By Ahmad Farahat
With the Economic Summit fast approaching, government officials are facing mounting pressures to address structural issues plaguing the Egyptian economy. In an effort to recognise and develop progressive structural reform, officials must improve investment and tax policies.
Under the current tax systems, tax rates have essentially exceeded 40% due to a rate increase from 20% to 25% in addition to imposing 5% surtax on companies and individuals for amounts exceeding EGP 1m. This is also in addition to a new 10% tax on dividends. Experts are now concerned that the current tax rates discourage investors and hamper the investment climate in Egypt.
Amr ElMonayer, international tax partner at PriceWaterhouseCoopers Egypt, former member of the tax experts committee at the United Nations, and former assistant minister of finance, spoke with Daily News Egypt. During the interview, he revealed his vision on the current tax system and its ability to attract investments in the current and future phases.
What is your evaluation of the current tax regime?
Before answering this question, we must emphasise that any integrated and efficient tax regime consists of four parties that make up a tax system. These include a tax policy, tax legislation, tax administration, and taxpayer. I therefore strongly recommend improving the tax system through the development of a clear and consistent long term tax policy that enables investors to make their investment decision based on certainty and transparency as a first step.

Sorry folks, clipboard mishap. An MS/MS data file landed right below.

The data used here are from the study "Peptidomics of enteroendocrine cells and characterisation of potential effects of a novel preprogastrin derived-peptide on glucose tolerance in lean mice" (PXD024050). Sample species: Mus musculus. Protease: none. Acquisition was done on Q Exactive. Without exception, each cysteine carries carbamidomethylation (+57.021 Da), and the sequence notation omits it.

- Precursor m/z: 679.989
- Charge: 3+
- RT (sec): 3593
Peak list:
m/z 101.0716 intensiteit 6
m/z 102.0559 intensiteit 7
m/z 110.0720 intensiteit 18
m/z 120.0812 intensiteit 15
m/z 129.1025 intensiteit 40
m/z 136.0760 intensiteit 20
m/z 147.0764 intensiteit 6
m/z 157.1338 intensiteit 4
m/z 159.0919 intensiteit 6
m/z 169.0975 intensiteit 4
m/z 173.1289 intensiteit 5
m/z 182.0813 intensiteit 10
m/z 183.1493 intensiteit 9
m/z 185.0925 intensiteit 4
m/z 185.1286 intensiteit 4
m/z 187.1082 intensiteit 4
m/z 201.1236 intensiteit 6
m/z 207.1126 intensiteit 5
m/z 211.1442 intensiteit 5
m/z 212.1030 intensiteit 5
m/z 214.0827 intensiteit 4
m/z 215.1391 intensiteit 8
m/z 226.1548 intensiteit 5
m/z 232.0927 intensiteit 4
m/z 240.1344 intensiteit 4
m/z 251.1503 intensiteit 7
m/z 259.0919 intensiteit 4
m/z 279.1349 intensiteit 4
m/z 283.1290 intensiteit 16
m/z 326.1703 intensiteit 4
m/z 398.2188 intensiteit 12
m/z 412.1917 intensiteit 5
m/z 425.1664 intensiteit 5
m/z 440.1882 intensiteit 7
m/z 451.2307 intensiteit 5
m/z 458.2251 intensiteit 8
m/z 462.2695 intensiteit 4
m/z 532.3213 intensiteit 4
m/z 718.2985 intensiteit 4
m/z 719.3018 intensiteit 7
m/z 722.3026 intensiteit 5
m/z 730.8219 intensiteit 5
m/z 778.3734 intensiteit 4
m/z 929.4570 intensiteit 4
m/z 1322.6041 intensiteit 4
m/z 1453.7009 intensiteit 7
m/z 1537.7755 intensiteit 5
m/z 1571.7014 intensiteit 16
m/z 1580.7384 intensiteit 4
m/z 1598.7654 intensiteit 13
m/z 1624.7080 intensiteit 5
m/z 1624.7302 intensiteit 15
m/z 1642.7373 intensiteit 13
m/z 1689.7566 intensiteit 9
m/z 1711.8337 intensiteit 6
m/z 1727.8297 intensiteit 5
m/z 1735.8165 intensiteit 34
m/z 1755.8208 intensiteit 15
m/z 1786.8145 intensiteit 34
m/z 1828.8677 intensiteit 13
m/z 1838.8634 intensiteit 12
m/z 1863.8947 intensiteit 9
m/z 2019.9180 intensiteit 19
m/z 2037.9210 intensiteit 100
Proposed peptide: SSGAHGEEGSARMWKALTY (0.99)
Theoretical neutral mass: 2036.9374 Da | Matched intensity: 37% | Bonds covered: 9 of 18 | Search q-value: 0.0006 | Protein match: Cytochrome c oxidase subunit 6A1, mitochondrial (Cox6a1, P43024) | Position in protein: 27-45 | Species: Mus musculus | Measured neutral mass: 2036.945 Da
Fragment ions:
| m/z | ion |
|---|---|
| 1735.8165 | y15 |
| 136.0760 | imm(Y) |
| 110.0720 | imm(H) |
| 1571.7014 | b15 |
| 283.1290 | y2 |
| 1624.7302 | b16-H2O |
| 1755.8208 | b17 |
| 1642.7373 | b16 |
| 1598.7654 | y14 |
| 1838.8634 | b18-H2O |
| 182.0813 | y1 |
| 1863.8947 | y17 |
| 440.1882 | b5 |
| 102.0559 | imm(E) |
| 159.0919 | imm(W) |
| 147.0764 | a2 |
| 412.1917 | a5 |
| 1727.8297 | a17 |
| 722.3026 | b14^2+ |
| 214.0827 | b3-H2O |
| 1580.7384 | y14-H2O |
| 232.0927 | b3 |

I also suggest that during the Economic Summit, the government pursues a five year tax and fiscal policy in Egypt to be presented during the Summit on the condition that plans and goals do not change depending on cabinets and individuals. It is vital that the policy be stable and clear built on scientific cost benefit analysis in order for it to be successfully implemented. In my opinion we had unstable tax system during the last four years.
The second step towards implementing tax reform is reconsidering legislations, specifically the need for issuance of a new income tax law consistent with international standards, clear of any ambiguity with practical and detailed executive regulations. Furthermore, I strongly suggest reconsidering the current high tax rates in comparison with tax rates in competing states, to encourage investors in light of the current economic situation.
What is the case for international tax systems’ best practices?
On an international level, tax systems have three goals, namely built on: fiscal; economic; and social policies. The fiscal goal would be increasing tax revenues. The economic goal is encouraging and stimulating investment, while the social goal includes achieving a level of social justice and fair income distribution.
I believe that, for the Ministry of Finance and the Tax Department, the fiscal goal is currently dominating so as to address the rising gap in the state budget deficit, which is a short term solution, while we should reconsider the tax system and its rates.